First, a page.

I crouched by the lock, fished the bent wire out of my pocket, and twisted it in the opening until I felt the bar release. The hall beyond was dark and empty, not a sound apart from the odd creaks and pops of the old house and not a single one of my visions to bar my way. I took that as a good omen.
I had no aim as I left my rooms. My lanterns were too heavy to carry with me, but I managed to find a taper in a sconce at the top of the main stairs, and after carrying it back to my rooms to light it, I began my journey again.
I quietly opened doors and peered down dark corridors, creeping on tiptoe through my house in no particular direction. It had been a long time since I’d walked many of these halls, and they were at once familiar and strange to me. I ran my hands over fine wood tables, picture frames, and vases, thinking of all Fox’s family had been forced to give up and hardly able to grasp that all of this was mine now. As a child, I knew it all belonged to my parents. They were so grand in my memories—my father tall and imposing, but still kind, my mother elegant and slight but still obviously the ruler of her domain. Seeing it all as a grown man, and knowing the responsibility for it rested on my shoulders was a bit daunting. I didn’t have to think of such things if I were ill. I could stay in my rooms all day and read and drink my tea, and none of that weight would fall on me, but only because they all thought me too weak to bear it. This was the legacy my father had bestowed on me. If I wanted to call myself Campden, with all the pride that entailed, I couldn’t shirk my responsibilities unless I had no other choice—not and be able to look at my reflection in the glass every day.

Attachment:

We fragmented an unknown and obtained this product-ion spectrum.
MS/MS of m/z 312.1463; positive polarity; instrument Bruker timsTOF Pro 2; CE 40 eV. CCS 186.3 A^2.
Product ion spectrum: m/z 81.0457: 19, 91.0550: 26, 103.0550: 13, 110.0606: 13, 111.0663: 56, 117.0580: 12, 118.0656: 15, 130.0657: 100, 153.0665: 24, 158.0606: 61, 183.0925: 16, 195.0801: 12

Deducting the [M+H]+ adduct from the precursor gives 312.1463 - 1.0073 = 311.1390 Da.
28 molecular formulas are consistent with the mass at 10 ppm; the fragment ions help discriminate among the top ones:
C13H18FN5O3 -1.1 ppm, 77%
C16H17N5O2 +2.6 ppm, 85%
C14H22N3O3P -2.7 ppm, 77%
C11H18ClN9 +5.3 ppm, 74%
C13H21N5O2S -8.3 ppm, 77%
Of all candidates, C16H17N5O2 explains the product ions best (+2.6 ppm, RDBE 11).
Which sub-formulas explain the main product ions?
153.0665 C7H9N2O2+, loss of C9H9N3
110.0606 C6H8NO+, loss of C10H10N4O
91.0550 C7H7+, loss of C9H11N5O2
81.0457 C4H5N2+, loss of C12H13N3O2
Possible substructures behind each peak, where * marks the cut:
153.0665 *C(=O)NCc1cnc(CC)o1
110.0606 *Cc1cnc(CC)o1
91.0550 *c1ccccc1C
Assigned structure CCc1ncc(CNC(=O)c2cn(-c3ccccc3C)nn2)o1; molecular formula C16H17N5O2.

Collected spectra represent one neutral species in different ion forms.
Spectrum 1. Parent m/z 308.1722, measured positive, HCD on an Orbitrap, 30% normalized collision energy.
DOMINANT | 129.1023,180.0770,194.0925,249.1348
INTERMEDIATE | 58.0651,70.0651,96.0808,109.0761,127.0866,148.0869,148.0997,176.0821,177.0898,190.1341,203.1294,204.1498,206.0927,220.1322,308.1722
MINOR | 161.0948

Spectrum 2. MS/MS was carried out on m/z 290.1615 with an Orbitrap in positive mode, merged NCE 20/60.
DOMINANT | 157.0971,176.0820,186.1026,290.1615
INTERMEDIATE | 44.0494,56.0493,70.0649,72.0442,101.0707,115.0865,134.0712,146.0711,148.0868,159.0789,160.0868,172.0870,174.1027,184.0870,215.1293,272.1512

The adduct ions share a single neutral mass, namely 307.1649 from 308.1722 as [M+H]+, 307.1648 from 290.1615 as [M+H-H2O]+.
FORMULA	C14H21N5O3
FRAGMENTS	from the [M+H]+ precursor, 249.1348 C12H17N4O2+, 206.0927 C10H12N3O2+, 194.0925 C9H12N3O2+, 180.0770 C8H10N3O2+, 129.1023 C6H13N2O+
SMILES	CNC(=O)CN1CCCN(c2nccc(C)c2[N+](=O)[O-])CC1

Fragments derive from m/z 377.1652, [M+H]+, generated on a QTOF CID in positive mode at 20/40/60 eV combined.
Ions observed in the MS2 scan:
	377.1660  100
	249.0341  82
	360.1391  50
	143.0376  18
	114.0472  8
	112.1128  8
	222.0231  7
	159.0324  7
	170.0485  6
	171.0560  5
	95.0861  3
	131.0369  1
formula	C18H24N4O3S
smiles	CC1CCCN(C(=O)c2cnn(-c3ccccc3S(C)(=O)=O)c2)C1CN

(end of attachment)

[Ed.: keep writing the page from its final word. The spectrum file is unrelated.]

As always, thoughts of my parents gave me both pain and pleasure. I missed them terribly, even after all these years, but the memories from my childhood still brought me comfort. On impulse, I stopped my idle wanderings and moved with purpose across the gallery to the east wing of the house—to their rooms.
Unlike the west wing where I spent my time and the servants visited daily, a hush lay over this part of the house, as if even the air itself was draped in white cotton. Nothing stirred in the corners of my vision. Nothing broke the heavy silence or disturbed the cobwebs except my slightly labored breaths.
I paused outside the door to the master’s suite, reluctant to disturb that silence. But as the eerie quiet began to weigh on me, I forced myself to turn the handle. I’d come all this way. It seemed silly to back out now.
Rowan McAllister is a woman who doesn’t so much create as recreate, taking things ignored and overlooked and hopefully making them into something magical and mortal. She believes it’s all in how you look at it. In addition to a continuing love affair with words, she creates art out of fabric, metal, wood, stone, and any other interesting scraps of life she can get her hands on. Everything is simply one perspective change and a little bit of effort away from becoming a work of art that is both beautiful and functional. She lives in the woods, on the very edge of suburbia—where civilization drops off and nature takes over—sharing her home with her patient, loving, and grounded husband, her super sweet hairball of a cat, and a mythological beast masquerading as a dog. Her chosen family is made up of a madcap collection of people from many different walks of life, all of whom act as her muses in so many ways, and she would be lost without them.